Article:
There’s a big lump of prejudice right there, wrapped up in a lovely bow of ignorance.
Does the Minister for Health, when announcing his intentions to increase funding for diabetes care feel the need to point out that he has never suffered from diabetes himself? No. When revealing that the UK would be giving £5m of aid to help survivors of the Nepal earthquake, did the PM have to point out that he had never been to Nepal? No. (I don’t actually know whether the PM has been to Nepal or not, but you get my point.) So why does someone need to make it clear that they don’t have personal experience of mental health issues?
We all have preconceptions about other people and those ideas are born from years of experiences, from the way we were raised to casual conversations around the water cooler or in the pub. Ideas are often formed with very few of the facts to hand and form the backbone of how we interact with others. They usually come about from a reluctance or inability to practice empathy. Most of the time we don’t even know that these ideas are there but they are, influencing every word that we speak or write and dictating our reaction to a thousand and one situations.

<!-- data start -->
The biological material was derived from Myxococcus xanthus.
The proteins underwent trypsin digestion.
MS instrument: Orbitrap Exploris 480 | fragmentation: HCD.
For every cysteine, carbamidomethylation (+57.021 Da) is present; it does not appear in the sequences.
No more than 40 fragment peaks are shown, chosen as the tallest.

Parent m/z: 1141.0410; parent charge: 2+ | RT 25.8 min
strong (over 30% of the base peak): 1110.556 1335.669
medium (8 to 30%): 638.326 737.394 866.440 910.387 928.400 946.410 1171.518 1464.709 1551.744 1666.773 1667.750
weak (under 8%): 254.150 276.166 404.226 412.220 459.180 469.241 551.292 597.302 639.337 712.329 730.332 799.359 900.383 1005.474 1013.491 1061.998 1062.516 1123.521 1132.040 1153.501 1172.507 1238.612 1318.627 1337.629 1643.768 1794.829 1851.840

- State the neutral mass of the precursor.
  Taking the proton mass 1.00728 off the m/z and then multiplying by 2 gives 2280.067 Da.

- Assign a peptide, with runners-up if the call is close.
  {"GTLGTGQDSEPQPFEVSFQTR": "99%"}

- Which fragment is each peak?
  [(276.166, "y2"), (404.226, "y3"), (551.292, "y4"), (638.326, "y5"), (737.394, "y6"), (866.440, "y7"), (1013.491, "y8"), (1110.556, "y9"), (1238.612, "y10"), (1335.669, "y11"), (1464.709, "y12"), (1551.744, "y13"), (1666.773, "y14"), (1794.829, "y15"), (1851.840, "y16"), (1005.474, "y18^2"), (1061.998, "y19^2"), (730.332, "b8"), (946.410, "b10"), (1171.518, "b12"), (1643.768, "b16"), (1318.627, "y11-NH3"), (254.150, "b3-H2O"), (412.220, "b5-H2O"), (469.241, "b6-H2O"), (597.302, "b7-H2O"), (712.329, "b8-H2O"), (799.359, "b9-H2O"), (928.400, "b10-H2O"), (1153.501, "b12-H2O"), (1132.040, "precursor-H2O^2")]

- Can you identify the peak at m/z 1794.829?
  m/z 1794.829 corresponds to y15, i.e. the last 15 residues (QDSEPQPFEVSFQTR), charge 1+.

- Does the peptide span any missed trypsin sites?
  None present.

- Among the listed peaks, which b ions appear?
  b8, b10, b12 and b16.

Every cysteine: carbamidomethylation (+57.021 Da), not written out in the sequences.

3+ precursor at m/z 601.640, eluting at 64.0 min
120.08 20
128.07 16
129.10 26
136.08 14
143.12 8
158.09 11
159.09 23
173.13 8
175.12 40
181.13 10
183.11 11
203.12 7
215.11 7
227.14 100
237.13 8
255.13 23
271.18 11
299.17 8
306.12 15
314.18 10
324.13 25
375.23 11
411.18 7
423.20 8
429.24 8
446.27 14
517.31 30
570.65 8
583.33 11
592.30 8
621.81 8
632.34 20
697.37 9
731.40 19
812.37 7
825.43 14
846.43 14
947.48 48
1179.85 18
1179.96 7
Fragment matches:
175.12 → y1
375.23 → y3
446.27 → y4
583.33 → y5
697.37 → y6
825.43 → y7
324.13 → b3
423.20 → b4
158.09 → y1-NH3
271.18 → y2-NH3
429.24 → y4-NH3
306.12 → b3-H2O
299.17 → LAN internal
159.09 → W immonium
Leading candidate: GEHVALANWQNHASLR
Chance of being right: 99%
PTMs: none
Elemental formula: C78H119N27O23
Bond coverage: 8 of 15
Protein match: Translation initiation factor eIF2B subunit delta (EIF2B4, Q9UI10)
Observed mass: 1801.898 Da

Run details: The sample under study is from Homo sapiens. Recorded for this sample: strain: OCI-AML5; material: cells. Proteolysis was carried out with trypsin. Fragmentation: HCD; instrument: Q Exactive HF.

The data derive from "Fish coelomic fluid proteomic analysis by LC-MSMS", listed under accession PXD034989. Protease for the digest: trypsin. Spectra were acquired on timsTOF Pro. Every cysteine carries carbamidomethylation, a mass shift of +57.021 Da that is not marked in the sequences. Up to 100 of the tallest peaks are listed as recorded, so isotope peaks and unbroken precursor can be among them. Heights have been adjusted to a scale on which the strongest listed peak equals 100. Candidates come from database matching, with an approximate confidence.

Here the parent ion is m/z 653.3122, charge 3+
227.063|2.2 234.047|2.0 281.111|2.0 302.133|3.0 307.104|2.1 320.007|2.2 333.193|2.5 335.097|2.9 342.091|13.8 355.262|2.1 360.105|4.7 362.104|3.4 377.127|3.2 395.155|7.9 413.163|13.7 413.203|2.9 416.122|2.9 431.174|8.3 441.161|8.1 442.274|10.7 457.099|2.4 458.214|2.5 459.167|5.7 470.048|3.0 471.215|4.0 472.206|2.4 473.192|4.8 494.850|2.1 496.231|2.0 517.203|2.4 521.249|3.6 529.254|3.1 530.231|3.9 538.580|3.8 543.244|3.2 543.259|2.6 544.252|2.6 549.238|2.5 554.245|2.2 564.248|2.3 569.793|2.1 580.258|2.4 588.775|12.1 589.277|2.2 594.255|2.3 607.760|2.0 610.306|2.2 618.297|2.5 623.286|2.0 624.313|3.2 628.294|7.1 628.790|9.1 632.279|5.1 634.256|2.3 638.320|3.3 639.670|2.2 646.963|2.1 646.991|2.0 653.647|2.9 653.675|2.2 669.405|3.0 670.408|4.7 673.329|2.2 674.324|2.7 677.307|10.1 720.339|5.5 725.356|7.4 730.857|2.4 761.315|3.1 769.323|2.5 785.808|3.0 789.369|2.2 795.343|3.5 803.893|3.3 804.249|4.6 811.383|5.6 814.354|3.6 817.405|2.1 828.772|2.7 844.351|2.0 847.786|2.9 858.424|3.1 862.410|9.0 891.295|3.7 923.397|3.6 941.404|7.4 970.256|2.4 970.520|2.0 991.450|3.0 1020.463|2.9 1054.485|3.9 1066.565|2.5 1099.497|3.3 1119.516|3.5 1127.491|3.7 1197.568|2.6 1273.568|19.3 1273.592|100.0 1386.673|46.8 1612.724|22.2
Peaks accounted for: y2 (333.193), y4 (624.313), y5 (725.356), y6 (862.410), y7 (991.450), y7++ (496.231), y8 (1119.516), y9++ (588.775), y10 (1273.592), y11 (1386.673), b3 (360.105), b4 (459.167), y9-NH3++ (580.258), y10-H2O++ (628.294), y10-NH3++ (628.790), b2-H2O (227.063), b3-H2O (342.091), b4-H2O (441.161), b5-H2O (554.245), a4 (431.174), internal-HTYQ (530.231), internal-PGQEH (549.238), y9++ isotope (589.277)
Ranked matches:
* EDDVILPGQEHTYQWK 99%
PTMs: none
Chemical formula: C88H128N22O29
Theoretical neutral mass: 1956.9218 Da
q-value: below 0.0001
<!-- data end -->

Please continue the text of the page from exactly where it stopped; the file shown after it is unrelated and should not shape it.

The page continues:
To hurt or to heal? You choose.
After my psychiatrist’s tactlessness had set the wheels in motion for a really bad spell, I met with him and my care coordinator to talk about how I felt. In that meeting he said “I’m not going to sit here and think about every word I say in case it upsets you”. Well, yes he should. It’s kind of his job to communicate with me in a way that means I can hear what he’s saying and use it to recover. And if we’re not getting it right, we need to stop automatically placing blame with the other person (so easy to do when you work with people with mental health issues) and think about the attitudes and beliefs that inform our words.
We need to see that there are real people behind the labels we consciously or unconsciously attach to them. Whatever differences there are, they’re basically the same as us. People with mental health issues bleed when they are cut. We hurt when we’re rejected. We cry with shame when we’re made to feel like freaks. I have managed to solve that one though – I just go round the whole time thinking I’m a freak and simply smile in happy agreement when people make me feel that way. Shuts them up but my insides still hurts like hell. Eckhart Tolle says this about prejudice:
Prejudice of any kind implies that you are identified with the thinking mind. It means you don’t see the other human being anymore, but only your own concept of that human being. To reduce the aliveness of another human being to a concept is already a form of violence.
The consequences of prejudice are violent. They damage, hurt and cause injury. The words you use today can either hurt or heal. Whether we like it or not, it’s up to every one of us to choose. So what’s it to be?
When it comes to ending discrimination, words are way mightier than swords, but I get the sinking feeling that encouraging people to think and challenge their own belief systems is a far harder battle to wage than the odd bout of bloodshed.